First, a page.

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Posts Tagged ‘EAST OF ELIZA’

Happy Monday everyone!

It’s finally winter here in Toronto and with the end of the One of a Kind Show, you know that there’s only 19 more days until Christmas. Eeek!  So my list is out and the first thing I need to do is decorate my house.  I asked Nicola to help me out and here is a DIY for one of her amazing winter urns.  Cheers!


Now is the time to create a beautiful outdoor urn or pot, this way you will get to enjoy it before and after Christmas. Remember, to create this look you will need to put quite a few elements in, otherwise once that first heavy snowfall comes it will just droop from the weight and fall apart.

If your pot is sitting outside and is already frozen, you could try putting it in a heated garage for a couple of days or if it isn’t too heavy bring it inside to thaw out.

What you will need:

Container

Soil

2 bunches of dogwood

2 bunches of pine

1 bunch of variegated oregonia

1 bunch of magnolia

3 large pine cones

2 bunches of birch stars

Garden clippers

Wire

Here are a few simple steps to follow.

  • First fill your urn with soil, tightly packed.
  • Lay all your elements out so that you can see exactly what you have to play with.

  • Start with your sticks if this is going to be your focal point, and place them at an angle that pleases you.

  • Secondly cut your pine as this is going to act as your trailing element, and place it around the edge of the urn.

  • Don’t waste any pieces as they can all go into your urn to use as your stabilizer – they won’t be seen once everything else goes in.
  • Next add your variegated oregonia – this will be placed in an upright position as your next layered level.

  • Next are the magnolia branches which I have left nice and long so they sit above the oregonia.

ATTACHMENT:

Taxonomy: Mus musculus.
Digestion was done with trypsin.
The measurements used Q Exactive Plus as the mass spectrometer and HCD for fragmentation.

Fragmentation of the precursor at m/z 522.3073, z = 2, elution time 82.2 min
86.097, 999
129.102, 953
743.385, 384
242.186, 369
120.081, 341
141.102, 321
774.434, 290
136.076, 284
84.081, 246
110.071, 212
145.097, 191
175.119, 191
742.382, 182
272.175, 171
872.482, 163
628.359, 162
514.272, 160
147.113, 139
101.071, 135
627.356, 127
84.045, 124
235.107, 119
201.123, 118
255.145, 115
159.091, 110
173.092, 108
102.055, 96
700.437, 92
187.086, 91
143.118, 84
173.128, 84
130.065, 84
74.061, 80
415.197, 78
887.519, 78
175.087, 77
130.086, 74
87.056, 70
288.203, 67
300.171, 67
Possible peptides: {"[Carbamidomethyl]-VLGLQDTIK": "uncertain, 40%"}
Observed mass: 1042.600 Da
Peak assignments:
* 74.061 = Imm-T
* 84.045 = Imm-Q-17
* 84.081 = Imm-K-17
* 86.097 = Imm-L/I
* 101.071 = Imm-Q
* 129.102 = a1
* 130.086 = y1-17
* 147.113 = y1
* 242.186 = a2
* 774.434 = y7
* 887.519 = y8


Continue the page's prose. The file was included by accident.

• Make sure as you are placing each of the elements that you are pushing them into the soil firmly so that they stay in position.
  • After that you can place your birch stars in a nice group to one side and your wired pine cones on the other side.
  • To wire your cones so they are secure, wrap gardeners wire around the thicker end of the cone, and anchor it to one of the branches.

With all my leftover pieces I was able to create a small piece that hangs by my front door. There are so many lovely elements that you can use, but if you are doing this for the first time, try to keep it simple and have a plan before you start or it might seem a little overwhelming. Or start with a nice basket that hangs on your fence, you can fill it with winter greens, moss and faux berries.

Drop by East of Eliza for all of the pieces you’ll need.  We have a whole garden full of Christmas greens, outdoor decorations and wreaths and we can help guide you with everything you need to know on how to make one of these urns yourself.

Nicola Bishop

bishop4086@rogers.com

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I’ve been following Reed Russell for over 20 years in the Beach.  As a florist, there really is no other that I’ve come across, who is as passionate about what she does. To say that Reed takes floral design to another level is an understatement.  She not only has an incredible gift as a florist and is in my opinion, an artist, but she cares deeply about the happiness and satisfaction of the people that are her loyal customers.